1. Whilst I agree with the general sentiments of this post, I find some of the concrete suggestions put forward questionable. Firstly, I share your point that academics ought to be more aware of non-professional historical research conducted outside the discipline, but why should we stop here? There are a huge variety of historical practices, genres and other forms of cultural engagement with the “historical” that exist outside the academy and are not limited to the arenas of heritage or public history (as demonstrated in Jerome de Groot’s book, Consuming History
    (Routledge, 2009)). They indicate a wider cultural sphere, often in popular, entertainment-based and commodified forms, in which senses of the past circulate. Furthermore, they are often participatory themselves (re-enactment, living history, the role of web 2.0) and are often interactive and packaged in different mediums. Whatever one’s view of their utility, meaningfulness or authenticity, they do offer an indication of how a popular consciousness of history is structured; an understanding of which, I’d suggest, is vital for any progressive historical endeavour. I am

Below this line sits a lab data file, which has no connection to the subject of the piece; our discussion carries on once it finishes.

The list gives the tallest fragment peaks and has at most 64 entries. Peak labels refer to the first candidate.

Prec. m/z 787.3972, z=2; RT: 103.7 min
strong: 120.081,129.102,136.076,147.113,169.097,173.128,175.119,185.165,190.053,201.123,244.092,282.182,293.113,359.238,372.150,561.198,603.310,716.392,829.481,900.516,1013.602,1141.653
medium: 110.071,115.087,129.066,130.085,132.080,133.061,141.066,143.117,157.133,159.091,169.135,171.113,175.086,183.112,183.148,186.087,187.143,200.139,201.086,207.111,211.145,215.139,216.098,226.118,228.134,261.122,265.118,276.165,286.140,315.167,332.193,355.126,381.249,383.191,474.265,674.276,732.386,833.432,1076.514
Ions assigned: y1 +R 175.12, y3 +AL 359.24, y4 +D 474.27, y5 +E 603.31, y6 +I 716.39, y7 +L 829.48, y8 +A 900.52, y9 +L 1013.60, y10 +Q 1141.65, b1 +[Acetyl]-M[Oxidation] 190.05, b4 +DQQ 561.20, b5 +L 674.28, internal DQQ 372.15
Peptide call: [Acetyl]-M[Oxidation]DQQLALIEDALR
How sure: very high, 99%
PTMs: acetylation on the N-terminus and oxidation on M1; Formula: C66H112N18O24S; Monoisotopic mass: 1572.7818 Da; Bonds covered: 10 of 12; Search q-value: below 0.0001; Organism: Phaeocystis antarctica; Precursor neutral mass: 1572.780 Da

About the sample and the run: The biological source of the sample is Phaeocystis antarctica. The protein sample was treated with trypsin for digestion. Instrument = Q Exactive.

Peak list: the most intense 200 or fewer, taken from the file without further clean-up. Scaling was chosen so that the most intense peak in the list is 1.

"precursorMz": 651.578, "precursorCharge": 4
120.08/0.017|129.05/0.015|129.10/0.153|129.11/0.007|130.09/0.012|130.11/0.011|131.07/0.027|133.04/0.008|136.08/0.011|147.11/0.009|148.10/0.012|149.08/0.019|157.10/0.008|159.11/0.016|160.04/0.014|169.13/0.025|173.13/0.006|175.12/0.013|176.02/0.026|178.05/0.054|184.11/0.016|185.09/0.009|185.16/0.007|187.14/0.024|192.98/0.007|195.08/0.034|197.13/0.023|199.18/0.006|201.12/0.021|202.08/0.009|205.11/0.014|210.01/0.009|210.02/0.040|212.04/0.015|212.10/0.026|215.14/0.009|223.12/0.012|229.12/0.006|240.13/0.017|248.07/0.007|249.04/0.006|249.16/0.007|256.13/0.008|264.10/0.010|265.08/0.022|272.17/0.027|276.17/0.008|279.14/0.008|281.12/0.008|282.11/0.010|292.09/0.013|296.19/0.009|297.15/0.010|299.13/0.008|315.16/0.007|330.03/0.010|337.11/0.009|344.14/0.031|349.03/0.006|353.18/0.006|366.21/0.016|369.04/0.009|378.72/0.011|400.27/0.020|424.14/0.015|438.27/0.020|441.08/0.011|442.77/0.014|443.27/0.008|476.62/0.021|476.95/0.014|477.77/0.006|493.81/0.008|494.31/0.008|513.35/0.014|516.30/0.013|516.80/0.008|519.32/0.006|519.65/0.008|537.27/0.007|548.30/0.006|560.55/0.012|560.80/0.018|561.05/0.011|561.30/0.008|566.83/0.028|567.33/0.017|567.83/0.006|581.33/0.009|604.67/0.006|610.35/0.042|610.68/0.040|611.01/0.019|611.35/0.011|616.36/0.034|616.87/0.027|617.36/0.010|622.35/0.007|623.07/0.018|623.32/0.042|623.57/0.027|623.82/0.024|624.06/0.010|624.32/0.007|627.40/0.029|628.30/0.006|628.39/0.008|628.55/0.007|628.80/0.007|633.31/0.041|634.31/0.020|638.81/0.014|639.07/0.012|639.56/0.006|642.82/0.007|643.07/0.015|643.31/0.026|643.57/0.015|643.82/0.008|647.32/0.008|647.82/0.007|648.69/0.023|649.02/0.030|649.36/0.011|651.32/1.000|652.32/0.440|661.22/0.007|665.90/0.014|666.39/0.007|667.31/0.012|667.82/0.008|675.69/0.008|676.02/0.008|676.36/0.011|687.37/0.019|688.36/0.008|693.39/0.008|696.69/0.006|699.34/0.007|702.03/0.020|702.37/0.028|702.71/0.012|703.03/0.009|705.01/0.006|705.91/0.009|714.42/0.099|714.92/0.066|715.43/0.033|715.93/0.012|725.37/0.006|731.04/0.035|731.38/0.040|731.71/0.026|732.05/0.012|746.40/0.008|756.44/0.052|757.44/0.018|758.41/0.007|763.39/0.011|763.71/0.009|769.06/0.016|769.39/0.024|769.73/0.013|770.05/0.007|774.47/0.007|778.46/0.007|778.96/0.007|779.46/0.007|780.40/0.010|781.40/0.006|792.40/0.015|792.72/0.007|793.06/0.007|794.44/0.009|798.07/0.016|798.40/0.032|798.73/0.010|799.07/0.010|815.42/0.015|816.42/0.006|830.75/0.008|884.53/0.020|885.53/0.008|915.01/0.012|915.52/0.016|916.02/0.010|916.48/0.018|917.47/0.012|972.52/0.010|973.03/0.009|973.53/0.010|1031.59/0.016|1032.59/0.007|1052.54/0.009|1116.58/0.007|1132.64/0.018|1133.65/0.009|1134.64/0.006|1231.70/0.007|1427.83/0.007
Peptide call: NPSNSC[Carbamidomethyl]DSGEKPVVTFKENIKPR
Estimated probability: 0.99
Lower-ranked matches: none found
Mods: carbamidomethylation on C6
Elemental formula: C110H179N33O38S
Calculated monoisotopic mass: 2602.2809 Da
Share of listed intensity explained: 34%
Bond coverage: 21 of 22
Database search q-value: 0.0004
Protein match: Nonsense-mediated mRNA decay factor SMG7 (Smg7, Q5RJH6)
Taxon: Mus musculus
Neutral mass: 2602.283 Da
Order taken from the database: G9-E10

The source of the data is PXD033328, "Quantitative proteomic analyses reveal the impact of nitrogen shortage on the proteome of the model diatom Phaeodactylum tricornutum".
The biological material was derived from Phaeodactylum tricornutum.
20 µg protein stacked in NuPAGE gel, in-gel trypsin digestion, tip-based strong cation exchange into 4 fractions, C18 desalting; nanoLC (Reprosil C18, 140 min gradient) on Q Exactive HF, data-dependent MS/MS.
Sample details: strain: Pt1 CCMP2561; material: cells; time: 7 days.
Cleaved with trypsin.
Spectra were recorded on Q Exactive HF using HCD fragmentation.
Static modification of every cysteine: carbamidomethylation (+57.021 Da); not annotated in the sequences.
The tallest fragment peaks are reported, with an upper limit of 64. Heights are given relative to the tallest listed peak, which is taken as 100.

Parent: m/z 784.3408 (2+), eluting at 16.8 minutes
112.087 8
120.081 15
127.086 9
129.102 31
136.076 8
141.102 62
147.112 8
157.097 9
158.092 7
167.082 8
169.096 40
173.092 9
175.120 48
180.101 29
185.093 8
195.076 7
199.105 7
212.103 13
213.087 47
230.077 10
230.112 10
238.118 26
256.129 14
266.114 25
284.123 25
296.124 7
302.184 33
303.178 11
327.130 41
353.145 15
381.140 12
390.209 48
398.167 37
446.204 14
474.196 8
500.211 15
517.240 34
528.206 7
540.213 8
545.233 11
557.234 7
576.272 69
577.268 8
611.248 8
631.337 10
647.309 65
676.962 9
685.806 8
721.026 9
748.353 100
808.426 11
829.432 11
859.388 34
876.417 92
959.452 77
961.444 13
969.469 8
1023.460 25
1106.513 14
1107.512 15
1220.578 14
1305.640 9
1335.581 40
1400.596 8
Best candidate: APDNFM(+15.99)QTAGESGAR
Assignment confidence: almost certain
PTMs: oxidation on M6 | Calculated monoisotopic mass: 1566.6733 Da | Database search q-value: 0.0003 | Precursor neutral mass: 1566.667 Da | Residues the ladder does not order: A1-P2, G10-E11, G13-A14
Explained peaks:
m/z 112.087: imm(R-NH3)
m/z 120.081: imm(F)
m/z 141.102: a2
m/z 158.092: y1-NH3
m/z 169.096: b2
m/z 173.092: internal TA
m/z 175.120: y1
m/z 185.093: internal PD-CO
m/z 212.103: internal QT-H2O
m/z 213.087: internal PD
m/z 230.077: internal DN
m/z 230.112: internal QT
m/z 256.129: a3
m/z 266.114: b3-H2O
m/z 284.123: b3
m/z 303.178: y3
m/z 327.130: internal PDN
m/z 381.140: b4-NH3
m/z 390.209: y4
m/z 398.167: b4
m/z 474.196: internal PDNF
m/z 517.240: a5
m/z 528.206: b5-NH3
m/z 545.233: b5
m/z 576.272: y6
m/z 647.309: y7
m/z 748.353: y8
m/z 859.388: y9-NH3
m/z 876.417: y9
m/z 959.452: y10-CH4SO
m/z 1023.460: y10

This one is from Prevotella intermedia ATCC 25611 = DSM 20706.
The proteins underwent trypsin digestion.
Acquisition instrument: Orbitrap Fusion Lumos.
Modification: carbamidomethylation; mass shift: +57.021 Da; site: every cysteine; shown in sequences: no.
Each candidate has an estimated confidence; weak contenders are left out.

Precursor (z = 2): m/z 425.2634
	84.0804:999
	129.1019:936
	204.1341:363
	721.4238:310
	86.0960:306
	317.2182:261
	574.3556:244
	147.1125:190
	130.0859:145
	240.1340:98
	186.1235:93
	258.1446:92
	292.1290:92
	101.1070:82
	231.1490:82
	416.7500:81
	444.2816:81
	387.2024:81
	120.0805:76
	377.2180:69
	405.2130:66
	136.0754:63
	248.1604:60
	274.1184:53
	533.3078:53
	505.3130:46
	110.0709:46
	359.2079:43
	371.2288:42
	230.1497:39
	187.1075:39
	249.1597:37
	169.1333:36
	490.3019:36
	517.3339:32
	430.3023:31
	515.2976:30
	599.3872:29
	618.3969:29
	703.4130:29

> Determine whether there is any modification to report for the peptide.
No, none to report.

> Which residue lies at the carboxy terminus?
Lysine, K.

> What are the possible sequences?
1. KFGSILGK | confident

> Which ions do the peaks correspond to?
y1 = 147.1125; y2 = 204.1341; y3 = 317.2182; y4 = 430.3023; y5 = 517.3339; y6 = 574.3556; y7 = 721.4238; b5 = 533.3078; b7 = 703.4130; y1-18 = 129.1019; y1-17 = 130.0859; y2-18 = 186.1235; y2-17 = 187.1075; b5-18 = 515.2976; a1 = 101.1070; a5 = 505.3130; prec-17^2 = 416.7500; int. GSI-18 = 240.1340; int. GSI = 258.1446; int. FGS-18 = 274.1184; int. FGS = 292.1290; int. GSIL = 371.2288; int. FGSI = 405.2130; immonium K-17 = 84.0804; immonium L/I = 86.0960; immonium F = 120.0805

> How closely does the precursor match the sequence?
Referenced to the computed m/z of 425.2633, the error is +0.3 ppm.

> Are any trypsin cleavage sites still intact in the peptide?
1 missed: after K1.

also not sure I agree with your assertion that the way “thousands of people have transformed the everyday, casual habit of referring to the past into the purposeful creation of histories” is a 21st Century phenomenon. What about the work of, for example, People’s Autobiography groups in Britain in the 1970s or the barefoot historians of Scandinavia and Germany in the 1980s?

    Secondly, and more disturbing perhaps, is the way in which you posit a “democratized social division of labour in history-making” whilst at the same time making a separation between those qualified to ensure that knowledge produced is “sound and fair”, i.e. the professionals, and presumably those who are not (non-professionals?). In my view, this is an ultimately elitist and anti-egalitarian move, and one that ought to be avoided as I think it would undermine trust and mutual respect. The issue of epistemology is a thorny one, but I’m not entirely sure what you mean by “sound” (truth?), how soundness is to be judged (by the standards of the discipline?), and, as you suggest, if soundness and meaningfulness are inseparable, surely then any criterion decided upon should have the full collaborative backing of the participatory historical culture – and new social conventions would need to be established? Another issue here is power and the power of the discipline to determine what does and doesn’t constitute knowledge (incidentally, one of the most interesting arguments in de Groot’s book is how the democratisation of historical knowledge via new technological forms has encouraged the waning of the academic historian’s influence in the public sphere and a bypassing of such gatekeeping roles). As you mention, History Workshop stood for the democratising of historical practice, but in doing so it challenged academic hierarchies. I get the impression here that your proposal may only serve to reinforce them.